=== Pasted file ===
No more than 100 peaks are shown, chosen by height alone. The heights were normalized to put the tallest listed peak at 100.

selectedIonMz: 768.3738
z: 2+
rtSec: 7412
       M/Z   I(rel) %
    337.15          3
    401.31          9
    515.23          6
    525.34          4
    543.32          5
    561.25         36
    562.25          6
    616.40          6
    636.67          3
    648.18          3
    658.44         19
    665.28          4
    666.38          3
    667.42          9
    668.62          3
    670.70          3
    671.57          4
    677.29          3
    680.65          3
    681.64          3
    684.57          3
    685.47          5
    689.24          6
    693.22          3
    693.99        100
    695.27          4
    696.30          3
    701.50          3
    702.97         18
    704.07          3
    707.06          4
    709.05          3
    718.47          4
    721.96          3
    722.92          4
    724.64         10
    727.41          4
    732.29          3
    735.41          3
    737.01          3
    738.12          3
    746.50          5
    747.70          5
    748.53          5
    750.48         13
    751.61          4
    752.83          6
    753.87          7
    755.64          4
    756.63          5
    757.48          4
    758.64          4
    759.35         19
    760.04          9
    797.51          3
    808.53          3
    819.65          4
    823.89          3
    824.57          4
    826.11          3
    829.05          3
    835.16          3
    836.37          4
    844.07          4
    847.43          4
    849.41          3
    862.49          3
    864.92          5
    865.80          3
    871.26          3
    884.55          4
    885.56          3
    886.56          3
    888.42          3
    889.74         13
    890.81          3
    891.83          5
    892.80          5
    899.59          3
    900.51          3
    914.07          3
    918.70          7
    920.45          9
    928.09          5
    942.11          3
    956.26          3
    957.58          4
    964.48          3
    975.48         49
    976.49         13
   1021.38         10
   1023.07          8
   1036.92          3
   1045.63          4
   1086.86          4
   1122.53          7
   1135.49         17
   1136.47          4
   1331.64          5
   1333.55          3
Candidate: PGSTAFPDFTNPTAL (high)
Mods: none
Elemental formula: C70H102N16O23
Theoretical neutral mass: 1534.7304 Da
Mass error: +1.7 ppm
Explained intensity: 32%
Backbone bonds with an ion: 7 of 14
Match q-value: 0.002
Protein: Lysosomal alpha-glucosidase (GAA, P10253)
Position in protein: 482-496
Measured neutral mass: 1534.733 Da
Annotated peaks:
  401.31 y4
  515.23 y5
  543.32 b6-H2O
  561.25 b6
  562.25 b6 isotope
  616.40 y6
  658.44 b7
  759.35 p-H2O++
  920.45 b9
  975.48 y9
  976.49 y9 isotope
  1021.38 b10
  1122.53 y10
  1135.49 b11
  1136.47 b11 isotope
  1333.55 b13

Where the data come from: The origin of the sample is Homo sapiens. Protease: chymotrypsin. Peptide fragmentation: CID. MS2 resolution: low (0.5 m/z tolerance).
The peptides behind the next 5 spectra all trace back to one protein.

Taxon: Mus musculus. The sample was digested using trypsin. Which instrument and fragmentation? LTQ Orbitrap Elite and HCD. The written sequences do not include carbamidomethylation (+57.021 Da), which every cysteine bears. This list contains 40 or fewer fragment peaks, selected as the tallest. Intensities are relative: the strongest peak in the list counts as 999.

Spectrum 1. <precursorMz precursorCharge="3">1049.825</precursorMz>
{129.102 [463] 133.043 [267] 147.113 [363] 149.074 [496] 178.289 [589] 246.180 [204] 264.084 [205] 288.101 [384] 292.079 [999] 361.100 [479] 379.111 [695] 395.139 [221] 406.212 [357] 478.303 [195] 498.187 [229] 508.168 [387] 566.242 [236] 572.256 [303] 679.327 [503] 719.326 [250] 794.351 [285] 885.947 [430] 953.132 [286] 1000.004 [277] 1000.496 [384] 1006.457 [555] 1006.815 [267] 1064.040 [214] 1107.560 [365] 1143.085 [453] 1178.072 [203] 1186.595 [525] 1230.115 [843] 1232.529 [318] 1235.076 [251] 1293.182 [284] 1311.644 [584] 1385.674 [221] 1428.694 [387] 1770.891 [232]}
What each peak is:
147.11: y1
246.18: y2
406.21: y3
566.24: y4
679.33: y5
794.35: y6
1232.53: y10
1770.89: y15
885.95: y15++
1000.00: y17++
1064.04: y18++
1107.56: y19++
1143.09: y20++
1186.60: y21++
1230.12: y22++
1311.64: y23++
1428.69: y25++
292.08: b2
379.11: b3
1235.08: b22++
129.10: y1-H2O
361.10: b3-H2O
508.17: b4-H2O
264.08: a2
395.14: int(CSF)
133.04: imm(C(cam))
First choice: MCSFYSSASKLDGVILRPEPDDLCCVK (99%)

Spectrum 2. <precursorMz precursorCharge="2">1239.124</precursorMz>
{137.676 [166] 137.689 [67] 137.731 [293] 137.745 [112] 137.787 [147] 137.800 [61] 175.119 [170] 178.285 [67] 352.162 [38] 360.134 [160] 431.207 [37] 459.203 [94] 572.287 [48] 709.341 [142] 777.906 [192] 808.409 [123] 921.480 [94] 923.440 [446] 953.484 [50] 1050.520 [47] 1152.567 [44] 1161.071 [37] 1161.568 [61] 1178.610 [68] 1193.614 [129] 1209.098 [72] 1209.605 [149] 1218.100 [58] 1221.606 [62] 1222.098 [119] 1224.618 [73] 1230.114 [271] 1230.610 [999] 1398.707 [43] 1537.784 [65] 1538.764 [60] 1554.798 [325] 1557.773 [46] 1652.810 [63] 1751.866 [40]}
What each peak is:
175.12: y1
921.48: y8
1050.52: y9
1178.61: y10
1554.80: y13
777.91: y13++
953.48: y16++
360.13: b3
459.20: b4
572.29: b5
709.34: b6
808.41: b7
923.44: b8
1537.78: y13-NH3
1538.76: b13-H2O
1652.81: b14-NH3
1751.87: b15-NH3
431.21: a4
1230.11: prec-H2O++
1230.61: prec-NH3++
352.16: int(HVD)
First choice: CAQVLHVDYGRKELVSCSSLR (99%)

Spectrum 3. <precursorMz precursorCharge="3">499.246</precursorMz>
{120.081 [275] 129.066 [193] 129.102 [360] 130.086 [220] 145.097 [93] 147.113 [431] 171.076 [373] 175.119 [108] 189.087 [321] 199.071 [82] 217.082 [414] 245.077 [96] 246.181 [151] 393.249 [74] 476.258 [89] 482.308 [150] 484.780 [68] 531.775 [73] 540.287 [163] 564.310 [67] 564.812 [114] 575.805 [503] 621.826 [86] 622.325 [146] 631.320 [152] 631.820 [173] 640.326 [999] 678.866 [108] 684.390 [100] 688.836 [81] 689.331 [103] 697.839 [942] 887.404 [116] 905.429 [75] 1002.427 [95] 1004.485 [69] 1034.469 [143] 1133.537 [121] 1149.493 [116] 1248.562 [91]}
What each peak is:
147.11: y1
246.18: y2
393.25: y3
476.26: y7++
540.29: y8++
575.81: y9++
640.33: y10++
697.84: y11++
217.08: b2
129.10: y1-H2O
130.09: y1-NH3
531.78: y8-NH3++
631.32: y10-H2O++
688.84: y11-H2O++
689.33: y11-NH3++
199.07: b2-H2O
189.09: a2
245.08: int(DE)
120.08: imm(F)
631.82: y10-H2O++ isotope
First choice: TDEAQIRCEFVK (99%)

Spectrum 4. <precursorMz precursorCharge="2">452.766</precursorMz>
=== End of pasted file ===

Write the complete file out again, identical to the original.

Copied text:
No more than 100 peaks are shown, chosen by height alone. The heights were normalized to put the tallest listed peak at 100.

selectedIonMz: 768.3738
z: 2+
rtSec: 7412
       M/Z   I(rel) %
    337.15          3
    401.31          9
    515.23          6
    525.34          4
    543.32          5
    561.25         36
    562.25          6
    616.40          6
    636.67          3
    648.18          3
    658.44         19
    665.28          4
    666.38          3
    667.42          9
    668.62          3
    670.70          3
    671.57          4
    677.29          3
    680.65          3
    681.64          3
    684.57          3
    685.47          5
    689.24          6
    693.22          3
    693.99        100
    695.27          4
    696.30          3
    701.50          3
    702.97         18
    704.07          3
    707.06          4
    709.05          3
    718.47          4
    721.96          3
    722.92          4
    724.64         10
    727.41          4
    732.29          3
    735.41          3
    737.01          3
    738.12          3
    746.50          5
    747.70          5
    748.53          5
    750.48         13
    751.61          4
    752.83          6
    753.87          7
    755.64          4
    756.63          5
    757.48          4
    758.64          4
    759.35         19
    760.04          9
    797.51          3
    808.53          3
    819.65          4
    823.89          3
    824.57          4
    826.11          3
    829.05          3
    835.16          3
    836.37          4
    844.07          4
    847.43          4
    849.41          3
    862.49          3
    864.92          5
    865.80          3
    871.26          3
    884.55          4
    885.56          3
    886.56          3
    888.42          3
    889.74         13
    890.81          3
    891.83          5
    892.80          5
    899.59          3
    900.51          3
    914.07          3
    918.70          7
    920.45          9
    928.09          5
    942.11          3
    956.26          3
    957.58          4
    964.48          3
    975.48         49
    976.49         13
   1021.38         10
   1023.07          8
   1036.92          3
   1045.63          4
   1086.86          4
   1122.53          7
   1135.49         17
   1136.47          4
   1331.64          5
   1333.55          3
Candidate: PGSTAFPDFTNPTAL (high)
Mods: none
Elemental formula: C70H102N16O23
Theoretical neutral mass: 1534.7304 Da
Mass error: +1.7 ppm
Explained intensity: 32%
Backbone bonds with an ion: 7 of 14
Match q-value: 0.002
Protein: Lysosomal alpha-glucosidase (GAA, P10253)
Position in protein: 482-496
Measured neutral mass: 1534.733 Da
Annotated peaks:
  401.31 y4
  515.23 y5
  543.32 b6-H2O
  561.25 b6
  562.25 b6 isotope
  616.40 y6
  658.44 b7
  759.35 p-H2O++
  920.45 b9
  975.48 y9
  976.49 y9 isotope
  1021.38 b10
  1122.53 y10
  1135.49 b11
  1136.47 b11 isotope
  1333.55 b13

Where the data come from: The origin of the sample is Homo sapiens. Protease: chymotrypsin. Peptide fragmentation: CID. MS2 resolution: low (0.5 m/z tolerance).
The peptides behind the next 5 spectra all trace back to one protein.

Taxon: Mus musculus. The sample was digested using trypsin. Which instrument and fragmentation? LTQ Orbitrap Elite and HCD. The written sequences do not include carbamidomethylation (+57.021 Da), which every cysteine bears. This list contains 40 or fewer fragment peaks, selected as the tallest. Intensities are relative: the strongest peak in the list counts as 999.

Spectrum 1. <precursorMz precursorCharge="3">1049.825</precursorMz>
{129.102 [463] 133.043 [267] 147.113 [363] 149.074 [496] 178.289 [589] 246.180 [204] 264.084 [205] 288.101 [384] 292.079 [999] 361.100 [479] 379.111 [695] 395.139 [221] 406.212 [357] 478.303 [195] 498.187 [229] 508.168 [387] 566.242 [236] 572.256 [303] 679.327 [503] 719.326 [250] 794.351 [285] 885.947 [430] 953.132 [286] 1000.004 [277] 1000.496 [384] 1006.457 [555] 1006.815 [267] 1064.040 [214] 1107.560 [365] 1143.085 [453] 1178.072 [203] 1186.595 [525] 1230.115 [843] 1232.529 [318] 1235.076 [251] 1293.182 [284] 1311.644 [584] 1385.674 [221] 1428.694 [387] 1770.891 [232]}
What each peak is:
147.11: y1
246.18: y2
406.21: y3
566.24: y4
679.33: y5
794.35: y6
1232.53: y10
1770.89: y15
885.95: y15++
1000.00: y17++
1064.04: y18++
1107.56: y19++
1143.09: y20++
1186.60: y21++
1230.12: y22++
1311.64: y23++
1428.69: y25++
292.08: b2
379.11: b3
1235.08: b22++
129.10: y1-H2O
361.10: b3-H2O
508.17: b4-H2O
264.08: a2
395.14: int(CSF)
133.04: imm(C(cam))
First choice: MCSFYSSASKLDGVILRPEPDDLCCVK (99%)

Spectrum 2. <precursorMz precursorCharge="2">1239.124</precursorMz>
{137.676 [166] 137.689 [67] 137.731 [293] 137.745 [112] 137.787 [147] 137.800 [61] 175.119 [170] 178.285 [67] 352.162 [38] 360.134 [160] 431.207 [37] 459.203 [94] 572.287 [48] 709.341 [142] 777.906 [192] 808.409 [123] 921.480 [94] 923.440 [446] 953.484 [50] 1050.520 [47] 1152.567 [44] 1161.071 [37] 1161.568 [61] 1178.610 [68] 1193.614 [129] 1209.098 [72] 1209.605 [149] 1218.100 [58] 1221.606 [62] 1222.098 [119] 1224.618 [73] 1230.114 [271] 1230.610 [999] 1398.707 [43] 1537.784 [65] 1538.764 [60] 1554.798 [325] 1557.773 [46] 1652.810 [63] 1751.866 [40]}
What each peak is:
175.12: y1
921.48: y8
1050.52: y9
1178.61: y10
1554.80: y13
777.91: y13++
953.48: y16++
360.13: b3
459.20: b4
572.29: b5
709.34: b6
808.41: b7
923.44: b8
1537.78: y13-NH3
1538.76: b13-H2O
1652.81: b14-NH3
1751.87: b15-NH3
431.21: a4
1230.11: prec-H2O++
1230.61: prec-NH3++
352.16: int(HVD)
First choice: CAQVLHVDYGRKELVSCSSLR (99%)

Spectrum 3. <precursorMz precursorCharge="3">499.246</precursorMz>
{120.081 [275] 129.066 [193] 129.102 [360] 130.086 [220] 145.097 [93] 147.113 [431] 171.076 [373] 175.119 [108] 189.087 [321] 199.071 [82] 217.082 [414] 245.077 [96] 246.181 [151] 393.249 [74] 476.258 [89] 482.308 [150] 484.780 [68] 531.775 [73] 540.287 [163] 564.310 [67] 564.812 [114] 575.805 [503] 621.826 [86] 622.325 [146] 631.320 [152] 631.820 [173] 640.326 [999] 678.866 [108] 684.390 [100] 688.836 [81] 689.331 [103] 697.839 [942] 887.404 [116] 905.429 [75] 1002.427 [95] 1004.485 [69] 1034.469 [143] 1133.537 [121] 1149.493 [116] 1248.562 [91]}
What each peak is:
147.11: y1
246.18: y2
393.25: y3
476.26: y7++
540.29: y8++
575.81: y9++
640.33: y10++
697.84: y11++
217.08: b2
129.10: y1-H2O
130.09: y1-NH3
531.78: y8-NH3++
631.32: y10-H2O++
688.84: y11-H2O++
689.33: y11-NH3++
199.07: b2-H2O
189.09: a2
245.08: int(DE)
120.08: imm(F)
631.82: y10-H2O++ isotope
First choice: TDEAQIRCEFVK (99%)

Spectrum 4. <precursorMz precursorCharge="2">452.766</precursorMz>